The late Carl Sagan once asked the Dalai Lama what he would do if science were to cast doubt on a central tenet of Tibetan Buddhism-reincarnation. The Dalai Lama replied with a grin: “It’s going to be hard to disprove reincarnation.”
The doctrine of reincarnation is not peculiar to Buddhism. It is prominent in other eastern religions as well as in some tropical African cultures. The Pythagoreans made reincarnation a part of their metaphysics; so did Plato (who argued that it accounted for our knowledge of the Forms) and, later, Schopenhauer. It has cropped up in certain Christian heresies and in Jewish Cabbalism. In the US today, more than a quarter of the people surveyed say they believe in reincarnation.
Disproving reincarnation would shake up a lot of world views. But is such a disproof as unimaginable as the Dalai Lama thinks? One might start with a simple observation that, a century ago, the world’s population was under two billion; today it is six billion. As a matter of mathematical necessity, most people alive today cannot be re-embodied versions of people who died just before their birth.
Believers in reincarnation get around this demographic argument by surmising that the extra souls came from other species, or from elsewhere in the universe, or by allowing that new souls might be created. The important thing is that, once in existence, a soul is not destroyed by the death of a body it might inhabit.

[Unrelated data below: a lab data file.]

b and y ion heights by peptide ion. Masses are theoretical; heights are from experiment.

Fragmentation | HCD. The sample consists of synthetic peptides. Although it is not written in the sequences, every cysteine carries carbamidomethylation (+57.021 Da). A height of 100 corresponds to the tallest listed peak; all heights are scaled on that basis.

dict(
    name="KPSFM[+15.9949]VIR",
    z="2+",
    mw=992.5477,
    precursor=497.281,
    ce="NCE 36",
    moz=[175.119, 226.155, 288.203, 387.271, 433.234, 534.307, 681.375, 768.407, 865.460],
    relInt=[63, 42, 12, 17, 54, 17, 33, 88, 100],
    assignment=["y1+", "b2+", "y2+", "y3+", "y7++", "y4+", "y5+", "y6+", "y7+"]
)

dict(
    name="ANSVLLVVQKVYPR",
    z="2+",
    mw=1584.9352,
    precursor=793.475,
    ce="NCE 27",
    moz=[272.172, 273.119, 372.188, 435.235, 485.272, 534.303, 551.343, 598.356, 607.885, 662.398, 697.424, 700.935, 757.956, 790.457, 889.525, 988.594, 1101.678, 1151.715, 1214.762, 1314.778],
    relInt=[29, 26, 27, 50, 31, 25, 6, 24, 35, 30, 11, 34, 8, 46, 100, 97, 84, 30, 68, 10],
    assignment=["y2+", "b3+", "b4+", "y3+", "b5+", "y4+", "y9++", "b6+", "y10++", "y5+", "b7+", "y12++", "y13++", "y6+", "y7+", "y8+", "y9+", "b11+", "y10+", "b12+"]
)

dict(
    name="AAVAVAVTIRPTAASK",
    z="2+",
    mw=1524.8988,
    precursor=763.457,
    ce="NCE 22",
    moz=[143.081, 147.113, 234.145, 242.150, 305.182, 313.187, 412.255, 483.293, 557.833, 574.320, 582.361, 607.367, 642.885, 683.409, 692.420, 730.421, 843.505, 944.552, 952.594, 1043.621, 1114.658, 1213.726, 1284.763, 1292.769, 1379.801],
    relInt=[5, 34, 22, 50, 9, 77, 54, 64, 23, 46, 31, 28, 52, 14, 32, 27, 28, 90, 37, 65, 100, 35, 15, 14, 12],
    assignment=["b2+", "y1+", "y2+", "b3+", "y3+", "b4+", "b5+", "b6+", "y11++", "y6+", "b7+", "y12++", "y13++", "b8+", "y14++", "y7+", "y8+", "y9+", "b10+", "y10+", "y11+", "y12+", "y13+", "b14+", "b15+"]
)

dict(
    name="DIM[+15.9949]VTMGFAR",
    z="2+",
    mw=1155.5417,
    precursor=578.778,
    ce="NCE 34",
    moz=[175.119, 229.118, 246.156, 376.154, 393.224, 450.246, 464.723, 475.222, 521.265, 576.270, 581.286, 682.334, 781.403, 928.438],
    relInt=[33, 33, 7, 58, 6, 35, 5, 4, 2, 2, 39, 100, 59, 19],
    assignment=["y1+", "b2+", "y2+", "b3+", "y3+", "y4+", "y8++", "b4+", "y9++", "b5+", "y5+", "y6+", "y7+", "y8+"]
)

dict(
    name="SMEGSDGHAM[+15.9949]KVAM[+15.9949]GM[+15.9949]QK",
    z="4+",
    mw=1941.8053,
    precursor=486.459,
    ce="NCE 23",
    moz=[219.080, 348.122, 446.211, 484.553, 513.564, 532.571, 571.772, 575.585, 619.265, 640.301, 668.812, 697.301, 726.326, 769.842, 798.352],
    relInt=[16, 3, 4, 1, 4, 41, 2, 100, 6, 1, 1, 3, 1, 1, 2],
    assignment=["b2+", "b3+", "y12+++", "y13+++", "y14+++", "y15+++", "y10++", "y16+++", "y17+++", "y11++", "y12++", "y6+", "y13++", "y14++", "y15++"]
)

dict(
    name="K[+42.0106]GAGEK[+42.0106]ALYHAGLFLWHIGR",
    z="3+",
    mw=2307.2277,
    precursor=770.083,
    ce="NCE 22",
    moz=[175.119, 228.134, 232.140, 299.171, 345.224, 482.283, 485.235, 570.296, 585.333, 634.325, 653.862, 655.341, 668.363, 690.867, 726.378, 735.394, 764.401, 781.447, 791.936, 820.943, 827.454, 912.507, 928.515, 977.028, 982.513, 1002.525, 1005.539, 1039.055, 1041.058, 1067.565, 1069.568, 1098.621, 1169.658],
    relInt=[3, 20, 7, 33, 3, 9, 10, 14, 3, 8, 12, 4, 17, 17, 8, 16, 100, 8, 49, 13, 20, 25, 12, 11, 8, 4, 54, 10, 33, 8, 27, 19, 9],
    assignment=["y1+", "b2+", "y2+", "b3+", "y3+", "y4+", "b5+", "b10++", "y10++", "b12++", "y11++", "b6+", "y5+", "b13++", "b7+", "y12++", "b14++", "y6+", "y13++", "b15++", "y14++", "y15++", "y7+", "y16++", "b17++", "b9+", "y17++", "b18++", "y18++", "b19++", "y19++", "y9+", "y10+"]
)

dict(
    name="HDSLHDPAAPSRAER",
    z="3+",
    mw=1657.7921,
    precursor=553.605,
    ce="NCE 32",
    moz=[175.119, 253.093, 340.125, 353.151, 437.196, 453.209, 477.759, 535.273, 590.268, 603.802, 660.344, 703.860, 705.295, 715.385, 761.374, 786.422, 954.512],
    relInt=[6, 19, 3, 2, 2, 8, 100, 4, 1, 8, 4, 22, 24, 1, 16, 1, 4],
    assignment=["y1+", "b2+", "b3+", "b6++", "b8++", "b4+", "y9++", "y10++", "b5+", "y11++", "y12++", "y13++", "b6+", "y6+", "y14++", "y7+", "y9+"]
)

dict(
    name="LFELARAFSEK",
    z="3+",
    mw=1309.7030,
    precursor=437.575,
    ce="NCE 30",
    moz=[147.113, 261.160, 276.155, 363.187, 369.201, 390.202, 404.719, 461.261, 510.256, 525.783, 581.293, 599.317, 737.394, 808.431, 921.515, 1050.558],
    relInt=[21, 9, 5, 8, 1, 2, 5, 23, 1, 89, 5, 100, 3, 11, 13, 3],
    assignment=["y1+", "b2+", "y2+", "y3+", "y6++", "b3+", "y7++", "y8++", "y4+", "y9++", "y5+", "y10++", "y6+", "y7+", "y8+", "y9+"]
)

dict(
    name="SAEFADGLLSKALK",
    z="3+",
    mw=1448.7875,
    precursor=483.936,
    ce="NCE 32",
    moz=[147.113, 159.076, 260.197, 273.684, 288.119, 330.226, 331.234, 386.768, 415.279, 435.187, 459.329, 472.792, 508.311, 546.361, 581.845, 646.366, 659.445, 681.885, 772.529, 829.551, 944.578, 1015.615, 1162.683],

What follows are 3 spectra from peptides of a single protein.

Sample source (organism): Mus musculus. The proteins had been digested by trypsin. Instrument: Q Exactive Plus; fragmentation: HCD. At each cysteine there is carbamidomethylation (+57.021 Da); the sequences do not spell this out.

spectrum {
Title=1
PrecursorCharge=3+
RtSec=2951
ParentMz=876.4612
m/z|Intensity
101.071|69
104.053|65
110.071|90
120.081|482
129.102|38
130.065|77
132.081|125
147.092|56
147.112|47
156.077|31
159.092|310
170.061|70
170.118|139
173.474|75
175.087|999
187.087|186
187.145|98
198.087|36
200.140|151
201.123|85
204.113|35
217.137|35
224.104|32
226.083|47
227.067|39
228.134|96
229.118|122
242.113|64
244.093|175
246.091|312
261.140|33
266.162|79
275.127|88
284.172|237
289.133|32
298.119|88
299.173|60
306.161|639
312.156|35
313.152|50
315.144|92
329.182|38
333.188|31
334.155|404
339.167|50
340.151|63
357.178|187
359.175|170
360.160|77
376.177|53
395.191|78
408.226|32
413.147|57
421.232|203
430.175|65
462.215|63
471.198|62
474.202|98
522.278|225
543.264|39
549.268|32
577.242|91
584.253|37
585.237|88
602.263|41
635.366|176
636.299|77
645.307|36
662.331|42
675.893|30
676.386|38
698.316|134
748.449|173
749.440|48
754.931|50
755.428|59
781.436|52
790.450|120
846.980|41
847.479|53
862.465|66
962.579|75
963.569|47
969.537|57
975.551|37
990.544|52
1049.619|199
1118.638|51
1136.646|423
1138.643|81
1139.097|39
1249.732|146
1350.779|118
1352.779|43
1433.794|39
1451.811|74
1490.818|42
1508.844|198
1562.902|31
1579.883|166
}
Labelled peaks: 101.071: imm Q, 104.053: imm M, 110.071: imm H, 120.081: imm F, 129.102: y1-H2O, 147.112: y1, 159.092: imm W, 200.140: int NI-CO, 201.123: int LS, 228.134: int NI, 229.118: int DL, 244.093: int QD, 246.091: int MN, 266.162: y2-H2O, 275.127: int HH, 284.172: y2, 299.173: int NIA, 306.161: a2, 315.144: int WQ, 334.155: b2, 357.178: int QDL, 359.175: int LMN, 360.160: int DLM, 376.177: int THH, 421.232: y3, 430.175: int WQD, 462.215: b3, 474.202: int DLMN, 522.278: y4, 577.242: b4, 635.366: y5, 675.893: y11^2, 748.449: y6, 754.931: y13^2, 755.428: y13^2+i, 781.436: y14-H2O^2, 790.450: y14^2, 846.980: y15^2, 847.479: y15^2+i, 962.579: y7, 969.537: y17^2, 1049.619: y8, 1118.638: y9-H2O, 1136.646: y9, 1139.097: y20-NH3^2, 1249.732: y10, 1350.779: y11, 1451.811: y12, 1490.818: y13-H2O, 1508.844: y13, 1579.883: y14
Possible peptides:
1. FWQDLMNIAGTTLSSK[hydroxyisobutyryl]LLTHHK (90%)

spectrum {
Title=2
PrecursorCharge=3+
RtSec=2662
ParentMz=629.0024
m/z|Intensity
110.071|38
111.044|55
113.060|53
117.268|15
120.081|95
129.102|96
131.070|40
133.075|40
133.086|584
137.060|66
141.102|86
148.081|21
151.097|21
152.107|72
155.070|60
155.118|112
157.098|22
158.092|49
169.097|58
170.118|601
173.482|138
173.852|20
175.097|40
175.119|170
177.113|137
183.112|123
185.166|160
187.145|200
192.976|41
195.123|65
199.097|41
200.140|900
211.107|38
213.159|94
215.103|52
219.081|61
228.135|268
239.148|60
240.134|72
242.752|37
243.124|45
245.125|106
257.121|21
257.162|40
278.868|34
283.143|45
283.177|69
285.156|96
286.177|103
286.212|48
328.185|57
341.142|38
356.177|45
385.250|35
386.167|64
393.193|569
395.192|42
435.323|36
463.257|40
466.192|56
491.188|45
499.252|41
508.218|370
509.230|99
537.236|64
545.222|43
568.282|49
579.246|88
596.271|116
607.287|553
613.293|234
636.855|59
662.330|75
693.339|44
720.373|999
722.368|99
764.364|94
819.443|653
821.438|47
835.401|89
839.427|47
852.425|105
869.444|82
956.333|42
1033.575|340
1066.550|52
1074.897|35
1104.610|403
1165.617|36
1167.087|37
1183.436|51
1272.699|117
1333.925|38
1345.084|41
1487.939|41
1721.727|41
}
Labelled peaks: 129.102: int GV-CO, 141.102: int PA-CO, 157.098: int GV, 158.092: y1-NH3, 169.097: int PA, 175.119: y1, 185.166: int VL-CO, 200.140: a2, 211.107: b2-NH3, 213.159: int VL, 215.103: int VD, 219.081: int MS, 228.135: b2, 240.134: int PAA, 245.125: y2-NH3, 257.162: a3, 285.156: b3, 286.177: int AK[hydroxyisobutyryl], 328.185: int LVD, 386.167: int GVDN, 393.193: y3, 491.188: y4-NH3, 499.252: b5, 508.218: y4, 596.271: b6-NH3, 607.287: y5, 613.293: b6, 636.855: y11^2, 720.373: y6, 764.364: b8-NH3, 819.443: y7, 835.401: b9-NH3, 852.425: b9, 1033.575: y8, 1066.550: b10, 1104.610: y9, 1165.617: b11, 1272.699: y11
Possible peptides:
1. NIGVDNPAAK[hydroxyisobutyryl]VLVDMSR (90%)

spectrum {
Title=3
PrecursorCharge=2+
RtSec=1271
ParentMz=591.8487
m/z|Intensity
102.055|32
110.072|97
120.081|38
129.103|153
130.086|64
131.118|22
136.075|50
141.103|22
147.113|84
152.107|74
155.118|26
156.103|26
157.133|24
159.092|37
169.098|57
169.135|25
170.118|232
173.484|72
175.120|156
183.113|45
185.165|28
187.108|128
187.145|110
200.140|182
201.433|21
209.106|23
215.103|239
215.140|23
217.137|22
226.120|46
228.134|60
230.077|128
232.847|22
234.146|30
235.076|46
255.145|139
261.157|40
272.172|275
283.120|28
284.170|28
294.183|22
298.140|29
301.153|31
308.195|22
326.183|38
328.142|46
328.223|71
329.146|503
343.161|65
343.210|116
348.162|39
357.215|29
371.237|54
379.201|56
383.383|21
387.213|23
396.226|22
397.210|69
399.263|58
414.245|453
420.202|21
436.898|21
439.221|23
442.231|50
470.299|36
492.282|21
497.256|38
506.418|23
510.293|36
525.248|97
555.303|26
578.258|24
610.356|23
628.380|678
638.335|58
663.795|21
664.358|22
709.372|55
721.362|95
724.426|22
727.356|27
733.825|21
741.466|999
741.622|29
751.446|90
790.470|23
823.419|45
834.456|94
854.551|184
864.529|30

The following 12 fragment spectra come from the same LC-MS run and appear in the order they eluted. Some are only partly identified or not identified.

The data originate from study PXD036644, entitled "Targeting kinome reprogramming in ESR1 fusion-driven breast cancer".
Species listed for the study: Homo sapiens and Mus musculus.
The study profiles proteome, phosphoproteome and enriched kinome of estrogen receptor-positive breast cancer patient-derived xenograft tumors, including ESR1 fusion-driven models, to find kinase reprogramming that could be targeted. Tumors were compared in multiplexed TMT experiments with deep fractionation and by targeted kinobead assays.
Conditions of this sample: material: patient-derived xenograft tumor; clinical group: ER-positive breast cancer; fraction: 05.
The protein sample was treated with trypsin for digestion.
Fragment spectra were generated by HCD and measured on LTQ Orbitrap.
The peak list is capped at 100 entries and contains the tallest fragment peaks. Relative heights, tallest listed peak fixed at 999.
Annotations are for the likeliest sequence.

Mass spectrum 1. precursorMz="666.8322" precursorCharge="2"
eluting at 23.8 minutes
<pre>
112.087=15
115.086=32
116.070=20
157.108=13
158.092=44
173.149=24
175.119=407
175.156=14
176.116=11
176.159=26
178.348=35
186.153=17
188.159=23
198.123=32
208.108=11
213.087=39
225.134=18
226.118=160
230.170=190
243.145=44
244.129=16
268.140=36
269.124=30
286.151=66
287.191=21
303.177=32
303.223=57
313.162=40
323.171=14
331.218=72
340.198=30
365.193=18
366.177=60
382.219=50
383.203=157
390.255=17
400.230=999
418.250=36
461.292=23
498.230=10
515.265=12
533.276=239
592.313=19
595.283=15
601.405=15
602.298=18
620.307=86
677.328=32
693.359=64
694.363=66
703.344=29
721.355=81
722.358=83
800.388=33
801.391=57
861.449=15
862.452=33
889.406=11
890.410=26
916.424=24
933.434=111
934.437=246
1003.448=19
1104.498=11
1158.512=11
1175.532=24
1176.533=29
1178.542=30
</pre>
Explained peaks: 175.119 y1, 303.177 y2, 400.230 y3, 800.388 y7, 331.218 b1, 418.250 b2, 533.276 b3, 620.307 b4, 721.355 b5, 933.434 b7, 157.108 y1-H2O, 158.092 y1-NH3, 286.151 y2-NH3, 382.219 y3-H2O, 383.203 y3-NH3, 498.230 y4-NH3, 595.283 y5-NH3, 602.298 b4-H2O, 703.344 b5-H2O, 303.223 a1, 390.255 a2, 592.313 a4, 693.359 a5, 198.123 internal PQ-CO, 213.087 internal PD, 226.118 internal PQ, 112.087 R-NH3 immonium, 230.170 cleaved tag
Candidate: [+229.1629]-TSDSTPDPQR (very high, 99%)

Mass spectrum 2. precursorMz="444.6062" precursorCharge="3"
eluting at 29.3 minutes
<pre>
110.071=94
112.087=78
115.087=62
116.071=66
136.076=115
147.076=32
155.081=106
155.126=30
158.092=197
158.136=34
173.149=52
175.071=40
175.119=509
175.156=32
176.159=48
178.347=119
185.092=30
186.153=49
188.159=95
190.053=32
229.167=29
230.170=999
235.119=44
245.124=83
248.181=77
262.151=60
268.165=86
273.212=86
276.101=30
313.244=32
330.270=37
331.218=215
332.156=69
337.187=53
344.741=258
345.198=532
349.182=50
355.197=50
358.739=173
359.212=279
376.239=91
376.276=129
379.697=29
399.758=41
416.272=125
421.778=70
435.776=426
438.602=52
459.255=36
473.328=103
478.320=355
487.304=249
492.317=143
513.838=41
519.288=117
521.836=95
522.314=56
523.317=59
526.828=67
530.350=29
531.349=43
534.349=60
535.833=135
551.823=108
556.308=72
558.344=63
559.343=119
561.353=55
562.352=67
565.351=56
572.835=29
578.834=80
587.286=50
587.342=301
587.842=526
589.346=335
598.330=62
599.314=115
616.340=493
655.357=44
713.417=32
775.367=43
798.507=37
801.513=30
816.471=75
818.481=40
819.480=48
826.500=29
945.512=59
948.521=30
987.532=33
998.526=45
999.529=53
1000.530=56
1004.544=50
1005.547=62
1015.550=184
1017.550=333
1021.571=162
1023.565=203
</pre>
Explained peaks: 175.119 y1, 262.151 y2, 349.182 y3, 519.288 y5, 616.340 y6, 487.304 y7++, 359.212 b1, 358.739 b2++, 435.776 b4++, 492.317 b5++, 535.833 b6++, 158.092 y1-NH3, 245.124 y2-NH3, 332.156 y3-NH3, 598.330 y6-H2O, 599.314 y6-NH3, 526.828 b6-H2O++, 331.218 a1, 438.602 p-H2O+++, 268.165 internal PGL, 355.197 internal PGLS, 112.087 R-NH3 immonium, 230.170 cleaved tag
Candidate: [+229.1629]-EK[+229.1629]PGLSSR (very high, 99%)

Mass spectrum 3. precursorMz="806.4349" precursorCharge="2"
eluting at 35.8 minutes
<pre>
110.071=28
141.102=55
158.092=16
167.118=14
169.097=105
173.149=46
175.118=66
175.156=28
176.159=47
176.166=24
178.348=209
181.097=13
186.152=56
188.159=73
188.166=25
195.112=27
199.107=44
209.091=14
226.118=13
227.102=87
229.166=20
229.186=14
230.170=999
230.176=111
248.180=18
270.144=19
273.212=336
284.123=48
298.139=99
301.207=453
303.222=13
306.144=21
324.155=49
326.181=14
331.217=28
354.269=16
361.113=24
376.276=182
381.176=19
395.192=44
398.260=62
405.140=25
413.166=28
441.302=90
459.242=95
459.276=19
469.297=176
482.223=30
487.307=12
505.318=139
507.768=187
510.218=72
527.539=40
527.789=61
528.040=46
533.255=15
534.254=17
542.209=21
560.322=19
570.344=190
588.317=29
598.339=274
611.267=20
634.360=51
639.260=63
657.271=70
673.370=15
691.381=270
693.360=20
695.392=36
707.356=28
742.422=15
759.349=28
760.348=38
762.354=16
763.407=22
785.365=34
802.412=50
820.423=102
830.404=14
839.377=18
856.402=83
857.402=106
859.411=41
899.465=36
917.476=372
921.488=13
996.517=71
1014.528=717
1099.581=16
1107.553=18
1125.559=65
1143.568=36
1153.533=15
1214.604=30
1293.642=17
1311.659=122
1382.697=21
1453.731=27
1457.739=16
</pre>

But that raises a second objection to reincarnation. How can my self, which is so intimately bound up with the structures of my brain, survive its disintegration at death? Reincarnationists have a stock answer to this argument. The brain, they say, is like a radio. When it is damaged, the music becomes distorted. When it is smashed, the music stops altogether. But even then the radio waves are still out there to be received. A new radio can pick them up, provided it is tuned to the right frequency.
If reincarnation cannot be ruled out on empirical grounds, perhaps it can be discredited on a priori ones. Some philosophers have argued that the idea of reincarnation is incoherent. If, for example, I recall having fiddled while Rome burned, that does not mean I am Nero reborn. For me to be Nero, in this view, my body must be physically continuous with his; in other words, I would…